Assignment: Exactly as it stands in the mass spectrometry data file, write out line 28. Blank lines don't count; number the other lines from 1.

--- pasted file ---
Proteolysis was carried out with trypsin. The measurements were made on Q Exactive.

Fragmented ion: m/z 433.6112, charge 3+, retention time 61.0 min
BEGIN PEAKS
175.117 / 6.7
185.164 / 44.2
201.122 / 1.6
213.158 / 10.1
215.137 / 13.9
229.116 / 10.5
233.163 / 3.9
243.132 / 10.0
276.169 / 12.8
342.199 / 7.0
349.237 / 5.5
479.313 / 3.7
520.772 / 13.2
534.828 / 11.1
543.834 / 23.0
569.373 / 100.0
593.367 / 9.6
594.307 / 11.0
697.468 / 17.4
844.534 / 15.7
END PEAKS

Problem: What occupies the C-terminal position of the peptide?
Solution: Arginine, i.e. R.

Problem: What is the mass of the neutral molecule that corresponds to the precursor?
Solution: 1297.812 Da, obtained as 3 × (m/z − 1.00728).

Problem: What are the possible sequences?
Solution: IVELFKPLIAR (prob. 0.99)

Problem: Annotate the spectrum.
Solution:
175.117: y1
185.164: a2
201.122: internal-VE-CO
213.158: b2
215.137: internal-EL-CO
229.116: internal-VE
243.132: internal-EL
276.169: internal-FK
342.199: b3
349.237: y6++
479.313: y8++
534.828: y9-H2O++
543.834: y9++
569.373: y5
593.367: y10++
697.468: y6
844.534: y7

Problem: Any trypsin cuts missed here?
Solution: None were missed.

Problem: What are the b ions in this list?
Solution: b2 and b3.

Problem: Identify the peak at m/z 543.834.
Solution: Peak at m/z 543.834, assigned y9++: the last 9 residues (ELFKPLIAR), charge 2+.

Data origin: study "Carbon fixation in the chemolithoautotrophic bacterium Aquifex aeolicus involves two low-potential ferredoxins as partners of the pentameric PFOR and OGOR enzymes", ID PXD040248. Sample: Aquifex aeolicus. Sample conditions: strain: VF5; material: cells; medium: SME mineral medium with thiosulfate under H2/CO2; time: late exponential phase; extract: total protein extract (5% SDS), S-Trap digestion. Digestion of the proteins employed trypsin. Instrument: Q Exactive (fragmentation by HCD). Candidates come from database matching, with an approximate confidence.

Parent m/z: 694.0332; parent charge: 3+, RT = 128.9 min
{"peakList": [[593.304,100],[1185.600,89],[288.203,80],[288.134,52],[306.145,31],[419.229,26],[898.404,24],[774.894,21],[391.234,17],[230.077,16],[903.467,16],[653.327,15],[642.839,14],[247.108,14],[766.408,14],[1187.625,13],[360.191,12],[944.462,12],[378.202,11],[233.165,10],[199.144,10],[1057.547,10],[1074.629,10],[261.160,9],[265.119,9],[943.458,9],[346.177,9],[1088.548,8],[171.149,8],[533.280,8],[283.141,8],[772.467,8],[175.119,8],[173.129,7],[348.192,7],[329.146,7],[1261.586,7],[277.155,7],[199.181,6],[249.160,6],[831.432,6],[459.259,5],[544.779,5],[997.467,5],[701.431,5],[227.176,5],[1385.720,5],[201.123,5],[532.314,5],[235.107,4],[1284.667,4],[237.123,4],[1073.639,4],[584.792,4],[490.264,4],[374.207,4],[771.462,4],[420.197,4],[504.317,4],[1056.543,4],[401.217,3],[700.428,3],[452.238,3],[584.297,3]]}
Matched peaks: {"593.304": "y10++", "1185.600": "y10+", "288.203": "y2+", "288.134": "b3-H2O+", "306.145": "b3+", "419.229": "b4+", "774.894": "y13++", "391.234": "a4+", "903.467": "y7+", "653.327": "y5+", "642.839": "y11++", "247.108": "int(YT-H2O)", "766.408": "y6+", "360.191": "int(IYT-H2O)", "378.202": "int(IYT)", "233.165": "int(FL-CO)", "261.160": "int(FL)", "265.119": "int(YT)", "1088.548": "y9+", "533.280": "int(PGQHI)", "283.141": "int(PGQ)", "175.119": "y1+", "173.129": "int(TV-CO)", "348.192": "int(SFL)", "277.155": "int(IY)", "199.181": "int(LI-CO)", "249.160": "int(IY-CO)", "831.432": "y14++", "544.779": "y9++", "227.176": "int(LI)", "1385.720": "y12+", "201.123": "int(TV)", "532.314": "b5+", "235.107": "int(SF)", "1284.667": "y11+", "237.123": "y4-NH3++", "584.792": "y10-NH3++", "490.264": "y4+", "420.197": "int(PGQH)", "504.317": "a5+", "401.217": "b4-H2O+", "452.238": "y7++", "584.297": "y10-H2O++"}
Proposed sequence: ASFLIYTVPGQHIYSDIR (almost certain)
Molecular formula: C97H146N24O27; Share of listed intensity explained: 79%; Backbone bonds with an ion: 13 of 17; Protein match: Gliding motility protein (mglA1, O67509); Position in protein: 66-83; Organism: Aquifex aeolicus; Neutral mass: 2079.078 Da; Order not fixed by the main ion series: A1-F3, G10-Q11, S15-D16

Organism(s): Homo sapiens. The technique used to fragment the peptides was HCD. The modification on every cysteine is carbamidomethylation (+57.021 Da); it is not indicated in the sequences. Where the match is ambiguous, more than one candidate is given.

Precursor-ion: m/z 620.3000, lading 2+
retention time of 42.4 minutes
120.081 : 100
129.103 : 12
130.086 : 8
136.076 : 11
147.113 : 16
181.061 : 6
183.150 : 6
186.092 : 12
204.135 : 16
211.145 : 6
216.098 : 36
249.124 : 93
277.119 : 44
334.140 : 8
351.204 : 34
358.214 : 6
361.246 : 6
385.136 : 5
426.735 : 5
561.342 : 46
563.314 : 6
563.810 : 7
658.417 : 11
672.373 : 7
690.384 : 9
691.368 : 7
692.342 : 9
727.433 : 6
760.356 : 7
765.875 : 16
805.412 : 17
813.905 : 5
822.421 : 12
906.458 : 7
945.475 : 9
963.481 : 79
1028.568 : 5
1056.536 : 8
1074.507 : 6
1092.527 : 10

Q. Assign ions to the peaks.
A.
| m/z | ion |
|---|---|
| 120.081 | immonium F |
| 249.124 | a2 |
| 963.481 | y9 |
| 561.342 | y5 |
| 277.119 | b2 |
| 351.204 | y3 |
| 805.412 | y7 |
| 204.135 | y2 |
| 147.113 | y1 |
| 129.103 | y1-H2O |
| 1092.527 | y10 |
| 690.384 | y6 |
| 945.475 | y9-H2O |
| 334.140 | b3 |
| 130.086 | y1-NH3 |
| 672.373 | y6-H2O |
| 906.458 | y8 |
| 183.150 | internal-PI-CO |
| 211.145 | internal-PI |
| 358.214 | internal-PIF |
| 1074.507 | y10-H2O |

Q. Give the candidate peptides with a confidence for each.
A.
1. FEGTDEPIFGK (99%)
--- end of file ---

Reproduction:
Solution: 1297.812 Da, obtained as 3 × (m/z − 1.00728).